Criminologists look at the patterns of criminal behavior, working behind the scenes with law enforcement agencies to determine why offenders do what they do.
They are researchers who study criminality and the concept of crime to help law enforcement agencies be better equipped to handle it when crimes happen or to prevent them from happening. They could also work for a government agency or social psychology lab at an institution of higher education.
Criminologists are considered sociologists, and their area of expertise and study is abnormal behavior. It’s their job to ask how crime can be prevented. What are some of the factors that cause an otherwise normal individual to turn to criminal behavior? Here, we’ll take a closer look at some of the job duties of a criminologist, what background you would need to become one and how you can get started.
What Does a Criminologist Do?
Most work done by criminologists is done in an office, though some field work and travel could be part of the job. A large part of this role is data collection and analysis. Social, psychological, environmental and even biological factors are all considered when trying to determine the cause of criminal behavior. Other job duties include:
- Writing reports summarizing their findings
- Reporting to a crime scene for further investigation
- Conducting interviews with criminals such as incarcerated felons to gain insight
- Consulting with law enforcement officials at every level of the command chain
- Sharing data and findings with other criminologists to advance the field
Criminologists can choose to specialize in a particular area or move between multiple areas.
Career and Salary Expectations
Someone with a background in criminology can branch out into other fields within law enforcement, should they desire to do so. Detective work, for example, relies on the same sort of analytical thinking as criminology when tracking down a culprit. An understanding of criminal psychology can also aid a detective in the anticipation and prevention of crime.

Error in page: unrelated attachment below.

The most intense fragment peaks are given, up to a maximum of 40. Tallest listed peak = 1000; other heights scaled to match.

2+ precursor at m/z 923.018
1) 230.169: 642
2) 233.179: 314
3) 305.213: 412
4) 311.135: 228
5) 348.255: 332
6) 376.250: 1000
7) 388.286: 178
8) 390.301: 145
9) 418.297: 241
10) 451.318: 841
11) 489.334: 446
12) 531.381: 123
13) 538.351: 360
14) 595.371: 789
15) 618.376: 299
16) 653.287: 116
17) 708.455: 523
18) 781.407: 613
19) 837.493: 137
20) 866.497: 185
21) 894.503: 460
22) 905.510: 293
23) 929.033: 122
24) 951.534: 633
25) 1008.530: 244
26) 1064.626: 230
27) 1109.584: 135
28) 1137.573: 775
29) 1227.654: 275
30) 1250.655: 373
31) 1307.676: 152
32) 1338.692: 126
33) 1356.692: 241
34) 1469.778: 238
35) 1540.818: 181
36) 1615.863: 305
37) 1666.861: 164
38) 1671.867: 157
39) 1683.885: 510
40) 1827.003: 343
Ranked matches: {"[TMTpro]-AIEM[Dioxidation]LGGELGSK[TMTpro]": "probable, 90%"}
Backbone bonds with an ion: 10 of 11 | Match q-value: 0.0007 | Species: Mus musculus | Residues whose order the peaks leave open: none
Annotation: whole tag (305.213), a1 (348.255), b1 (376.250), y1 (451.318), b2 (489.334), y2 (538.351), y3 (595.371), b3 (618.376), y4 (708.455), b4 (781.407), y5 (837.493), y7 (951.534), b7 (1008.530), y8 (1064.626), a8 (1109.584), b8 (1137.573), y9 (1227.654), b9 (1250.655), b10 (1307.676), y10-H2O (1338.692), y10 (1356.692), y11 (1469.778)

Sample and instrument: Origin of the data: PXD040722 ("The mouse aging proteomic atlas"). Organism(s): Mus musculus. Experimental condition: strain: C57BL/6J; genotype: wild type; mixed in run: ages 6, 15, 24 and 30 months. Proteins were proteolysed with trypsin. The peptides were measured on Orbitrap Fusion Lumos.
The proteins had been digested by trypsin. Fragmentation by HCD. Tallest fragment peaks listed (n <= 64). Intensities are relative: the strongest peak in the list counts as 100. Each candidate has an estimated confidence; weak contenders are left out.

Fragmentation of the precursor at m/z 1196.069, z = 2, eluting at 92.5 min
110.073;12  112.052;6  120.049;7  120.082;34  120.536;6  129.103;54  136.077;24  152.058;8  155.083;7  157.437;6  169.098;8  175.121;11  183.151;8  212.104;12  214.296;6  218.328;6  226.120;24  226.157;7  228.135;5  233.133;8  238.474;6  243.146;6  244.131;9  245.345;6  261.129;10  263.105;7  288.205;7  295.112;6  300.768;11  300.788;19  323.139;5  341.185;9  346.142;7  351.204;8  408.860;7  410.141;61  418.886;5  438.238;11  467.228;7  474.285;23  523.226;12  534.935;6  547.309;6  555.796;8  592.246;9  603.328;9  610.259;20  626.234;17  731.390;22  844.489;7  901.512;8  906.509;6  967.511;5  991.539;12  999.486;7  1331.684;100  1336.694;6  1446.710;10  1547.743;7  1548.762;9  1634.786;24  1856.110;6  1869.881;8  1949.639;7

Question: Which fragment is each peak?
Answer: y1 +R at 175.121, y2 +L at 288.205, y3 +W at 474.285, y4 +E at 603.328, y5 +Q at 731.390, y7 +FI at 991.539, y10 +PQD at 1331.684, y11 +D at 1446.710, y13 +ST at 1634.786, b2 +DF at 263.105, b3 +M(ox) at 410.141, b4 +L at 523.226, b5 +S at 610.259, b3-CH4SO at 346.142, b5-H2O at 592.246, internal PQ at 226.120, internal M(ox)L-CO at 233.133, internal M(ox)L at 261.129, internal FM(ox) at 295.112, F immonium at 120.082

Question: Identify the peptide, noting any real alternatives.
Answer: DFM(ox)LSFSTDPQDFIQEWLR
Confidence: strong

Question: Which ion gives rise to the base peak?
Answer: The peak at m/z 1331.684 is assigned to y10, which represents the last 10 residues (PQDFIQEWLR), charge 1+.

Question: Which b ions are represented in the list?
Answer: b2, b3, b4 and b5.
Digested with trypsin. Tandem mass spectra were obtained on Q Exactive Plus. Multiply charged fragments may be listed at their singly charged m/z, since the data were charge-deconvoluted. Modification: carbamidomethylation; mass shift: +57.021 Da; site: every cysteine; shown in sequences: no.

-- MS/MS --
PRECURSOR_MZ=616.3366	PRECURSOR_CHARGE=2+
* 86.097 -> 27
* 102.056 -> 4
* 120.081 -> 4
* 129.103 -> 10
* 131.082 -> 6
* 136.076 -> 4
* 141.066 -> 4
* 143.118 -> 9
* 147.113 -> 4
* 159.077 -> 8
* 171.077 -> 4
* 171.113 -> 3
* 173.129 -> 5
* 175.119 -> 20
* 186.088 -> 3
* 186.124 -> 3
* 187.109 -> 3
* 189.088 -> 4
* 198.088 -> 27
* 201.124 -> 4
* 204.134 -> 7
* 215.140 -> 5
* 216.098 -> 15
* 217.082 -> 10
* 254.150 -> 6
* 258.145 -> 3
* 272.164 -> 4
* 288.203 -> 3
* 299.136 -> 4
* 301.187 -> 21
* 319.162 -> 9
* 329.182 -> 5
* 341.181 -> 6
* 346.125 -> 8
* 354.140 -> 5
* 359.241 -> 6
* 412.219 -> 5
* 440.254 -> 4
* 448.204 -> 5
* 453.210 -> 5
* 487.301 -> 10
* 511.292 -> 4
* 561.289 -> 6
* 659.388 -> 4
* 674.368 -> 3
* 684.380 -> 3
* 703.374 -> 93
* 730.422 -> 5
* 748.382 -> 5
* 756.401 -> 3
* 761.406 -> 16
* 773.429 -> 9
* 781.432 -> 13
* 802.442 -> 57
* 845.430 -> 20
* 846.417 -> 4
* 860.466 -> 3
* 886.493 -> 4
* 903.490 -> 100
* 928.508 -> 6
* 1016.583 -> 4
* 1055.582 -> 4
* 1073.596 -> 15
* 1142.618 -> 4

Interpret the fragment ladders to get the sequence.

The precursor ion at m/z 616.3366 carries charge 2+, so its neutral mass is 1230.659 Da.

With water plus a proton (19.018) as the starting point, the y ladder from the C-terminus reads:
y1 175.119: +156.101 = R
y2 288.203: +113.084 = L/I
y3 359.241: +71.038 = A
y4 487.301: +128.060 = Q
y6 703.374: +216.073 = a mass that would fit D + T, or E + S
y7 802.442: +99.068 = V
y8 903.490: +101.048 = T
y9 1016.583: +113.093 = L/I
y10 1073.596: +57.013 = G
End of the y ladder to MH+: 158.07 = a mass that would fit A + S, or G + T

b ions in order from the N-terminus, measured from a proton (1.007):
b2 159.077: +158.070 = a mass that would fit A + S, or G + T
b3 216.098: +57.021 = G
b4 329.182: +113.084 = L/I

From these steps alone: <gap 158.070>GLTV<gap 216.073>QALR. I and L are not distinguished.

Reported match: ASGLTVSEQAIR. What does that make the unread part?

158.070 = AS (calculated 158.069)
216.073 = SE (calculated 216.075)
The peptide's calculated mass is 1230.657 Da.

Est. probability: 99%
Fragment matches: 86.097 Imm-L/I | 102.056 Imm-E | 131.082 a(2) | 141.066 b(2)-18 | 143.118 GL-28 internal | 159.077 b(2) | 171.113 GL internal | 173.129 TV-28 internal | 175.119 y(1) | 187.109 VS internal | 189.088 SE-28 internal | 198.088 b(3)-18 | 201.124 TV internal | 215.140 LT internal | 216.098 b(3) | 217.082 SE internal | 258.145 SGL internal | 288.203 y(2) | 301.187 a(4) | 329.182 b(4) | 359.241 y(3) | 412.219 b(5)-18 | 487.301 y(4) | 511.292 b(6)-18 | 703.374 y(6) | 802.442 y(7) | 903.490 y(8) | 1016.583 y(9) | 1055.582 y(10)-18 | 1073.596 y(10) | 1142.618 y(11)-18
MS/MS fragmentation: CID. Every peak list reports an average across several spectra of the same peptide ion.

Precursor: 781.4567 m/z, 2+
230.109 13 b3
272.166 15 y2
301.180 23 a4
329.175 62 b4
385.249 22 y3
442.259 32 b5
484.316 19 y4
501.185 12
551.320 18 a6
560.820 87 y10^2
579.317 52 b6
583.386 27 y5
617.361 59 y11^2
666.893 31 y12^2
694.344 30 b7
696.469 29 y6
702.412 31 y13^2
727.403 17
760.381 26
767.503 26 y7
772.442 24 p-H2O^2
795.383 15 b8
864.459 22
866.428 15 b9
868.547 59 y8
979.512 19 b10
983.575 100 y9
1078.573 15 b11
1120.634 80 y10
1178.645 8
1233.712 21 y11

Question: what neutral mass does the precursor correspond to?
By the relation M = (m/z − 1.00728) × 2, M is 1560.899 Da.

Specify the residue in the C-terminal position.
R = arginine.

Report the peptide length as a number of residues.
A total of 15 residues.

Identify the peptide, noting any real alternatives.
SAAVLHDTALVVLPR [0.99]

Payscale has estimated the median wage for criminologists specifically at $41,992 per year. The top 10 percent of people working as a criminologist make on average just over $60,000 per year, and all salary levels have a possibility of bonuses. Social scientists and workers in related fields are expected to see an 11 percent increase in job growth through 2026, according to the Bureau of Labor Statistics.
Those entering this field will need a minimum of a bachelor’s degree in sociology or a related field like psychology or criminal justice. It’s also possible to major in criminology specifically for your undergraduate studies. To give themselves the best chance among the competition, many candidates further their education with a master’s or even a doctorate degree.
Your career in criminology begins with a solid undergraduate degree. Bethel University can help you attain just that with our online social science degree. Taught in a hybrid classroom and online format, this program can help prepare you for a career in criminology or advance you to the next level if you’re already working in the field. Through this accredited program, you’ll graduate equipped to work for organizations in law enforcement, government, higher education and more. You can have your degree in hand through our online program in as little as two years.